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    While I never write a program without strict and warnings because I find it harder, some people think those pragmas are a waste of time for a one-off program.

This quote should be framed.

I talked to two people about code craft recently; one asked why I would use strict in a script, and another asked if it was really necessary to close a file.

About using strict, I said it made about as much sense as wearing a seat belt -- skip it at your own risk. About not explicitly closing filehandles, I said that I always 1. open the file (and always with or die afterwards), 2. close the file, and 3. go back up to just after the open statement and do whatever it was I was going to do with the file.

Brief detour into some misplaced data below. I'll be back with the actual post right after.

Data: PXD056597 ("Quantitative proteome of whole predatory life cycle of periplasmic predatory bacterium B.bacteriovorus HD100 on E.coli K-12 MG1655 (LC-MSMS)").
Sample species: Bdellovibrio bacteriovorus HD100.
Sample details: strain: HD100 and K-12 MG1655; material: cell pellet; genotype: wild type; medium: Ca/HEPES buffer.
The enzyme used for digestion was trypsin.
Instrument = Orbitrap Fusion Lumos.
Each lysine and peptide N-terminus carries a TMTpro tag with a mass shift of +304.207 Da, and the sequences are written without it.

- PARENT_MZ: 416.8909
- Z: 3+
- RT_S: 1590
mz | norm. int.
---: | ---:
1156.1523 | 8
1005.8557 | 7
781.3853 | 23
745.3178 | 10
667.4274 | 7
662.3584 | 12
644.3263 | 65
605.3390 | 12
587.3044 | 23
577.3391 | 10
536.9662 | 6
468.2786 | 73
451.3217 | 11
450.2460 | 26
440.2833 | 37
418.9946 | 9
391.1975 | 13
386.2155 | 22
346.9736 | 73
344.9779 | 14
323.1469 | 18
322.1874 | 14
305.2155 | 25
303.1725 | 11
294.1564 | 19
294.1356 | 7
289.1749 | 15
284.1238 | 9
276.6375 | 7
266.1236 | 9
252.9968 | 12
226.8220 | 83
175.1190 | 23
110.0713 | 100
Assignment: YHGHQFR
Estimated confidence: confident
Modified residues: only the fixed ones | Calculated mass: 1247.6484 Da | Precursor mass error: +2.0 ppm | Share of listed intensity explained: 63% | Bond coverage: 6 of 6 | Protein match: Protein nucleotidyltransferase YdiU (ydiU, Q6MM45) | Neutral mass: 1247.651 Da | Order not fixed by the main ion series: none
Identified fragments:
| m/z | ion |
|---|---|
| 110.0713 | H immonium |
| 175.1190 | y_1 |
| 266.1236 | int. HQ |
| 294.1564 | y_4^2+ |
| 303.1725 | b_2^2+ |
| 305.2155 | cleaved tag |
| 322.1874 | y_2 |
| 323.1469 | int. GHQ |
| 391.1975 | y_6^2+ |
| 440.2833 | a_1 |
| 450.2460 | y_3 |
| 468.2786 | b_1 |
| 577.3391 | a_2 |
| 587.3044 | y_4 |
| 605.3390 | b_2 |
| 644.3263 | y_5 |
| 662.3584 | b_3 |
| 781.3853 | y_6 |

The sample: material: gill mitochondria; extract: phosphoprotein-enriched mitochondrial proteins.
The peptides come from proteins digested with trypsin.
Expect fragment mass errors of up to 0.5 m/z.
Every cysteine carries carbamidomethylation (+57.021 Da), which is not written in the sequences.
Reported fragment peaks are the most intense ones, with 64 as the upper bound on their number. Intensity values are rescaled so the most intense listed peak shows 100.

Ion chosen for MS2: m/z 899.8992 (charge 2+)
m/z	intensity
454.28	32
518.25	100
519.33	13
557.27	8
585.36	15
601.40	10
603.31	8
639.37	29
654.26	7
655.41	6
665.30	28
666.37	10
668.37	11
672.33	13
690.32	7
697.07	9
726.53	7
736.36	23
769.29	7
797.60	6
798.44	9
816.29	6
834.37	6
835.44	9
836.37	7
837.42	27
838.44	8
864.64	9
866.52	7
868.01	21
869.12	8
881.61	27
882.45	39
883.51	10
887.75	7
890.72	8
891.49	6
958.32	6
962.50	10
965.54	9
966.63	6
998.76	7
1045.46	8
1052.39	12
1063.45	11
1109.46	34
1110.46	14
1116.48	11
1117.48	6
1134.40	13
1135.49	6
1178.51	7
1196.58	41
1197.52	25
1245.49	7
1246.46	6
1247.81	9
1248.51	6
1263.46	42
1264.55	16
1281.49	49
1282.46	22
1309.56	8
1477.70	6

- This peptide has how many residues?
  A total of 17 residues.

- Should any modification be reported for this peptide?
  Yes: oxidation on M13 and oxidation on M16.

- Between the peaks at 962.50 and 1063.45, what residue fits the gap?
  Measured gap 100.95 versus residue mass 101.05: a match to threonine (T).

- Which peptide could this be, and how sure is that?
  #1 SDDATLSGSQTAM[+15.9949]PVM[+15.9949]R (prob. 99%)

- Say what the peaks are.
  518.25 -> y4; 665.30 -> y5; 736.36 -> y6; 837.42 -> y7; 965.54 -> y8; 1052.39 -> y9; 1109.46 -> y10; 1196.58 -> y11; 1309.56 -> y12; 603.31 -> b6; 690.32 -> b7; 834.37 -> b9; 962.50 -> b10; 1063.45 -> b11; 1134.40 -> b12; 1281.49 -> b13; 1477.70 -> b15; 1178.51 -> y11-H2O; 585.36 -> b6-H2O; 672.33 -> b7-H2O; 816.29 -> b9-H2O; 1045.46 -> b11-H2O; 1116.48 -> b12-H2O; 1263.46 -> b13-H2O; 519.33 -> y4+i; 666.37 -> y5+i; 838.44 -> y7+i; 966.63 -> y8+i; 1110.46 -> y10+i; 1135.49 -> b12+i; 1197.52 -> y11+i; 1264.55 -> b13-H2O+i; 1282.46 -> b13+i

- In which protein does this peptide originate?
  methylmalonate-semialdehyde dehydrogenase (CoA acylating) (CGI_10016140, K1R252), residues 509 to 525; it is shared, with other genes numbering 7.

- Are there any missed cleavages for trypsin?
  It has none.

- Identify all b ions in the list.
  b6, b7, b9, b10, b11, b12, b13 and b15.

Being lazy can be a good thing, but too much laziness can be a bad thing. It can be embarrassing spending 20 minutes chasing down a problem in a one-liner that you could have solved right away if you'd just used strict.

Alex / talexb / Toronto

"Groklaw is the open-source mentality applied to legal research" ~ Linus Torvalds

In reply to Re^2: Don't go all PerlMonks on me by talexb
in thread Don't go all PerlMonks on me by bobf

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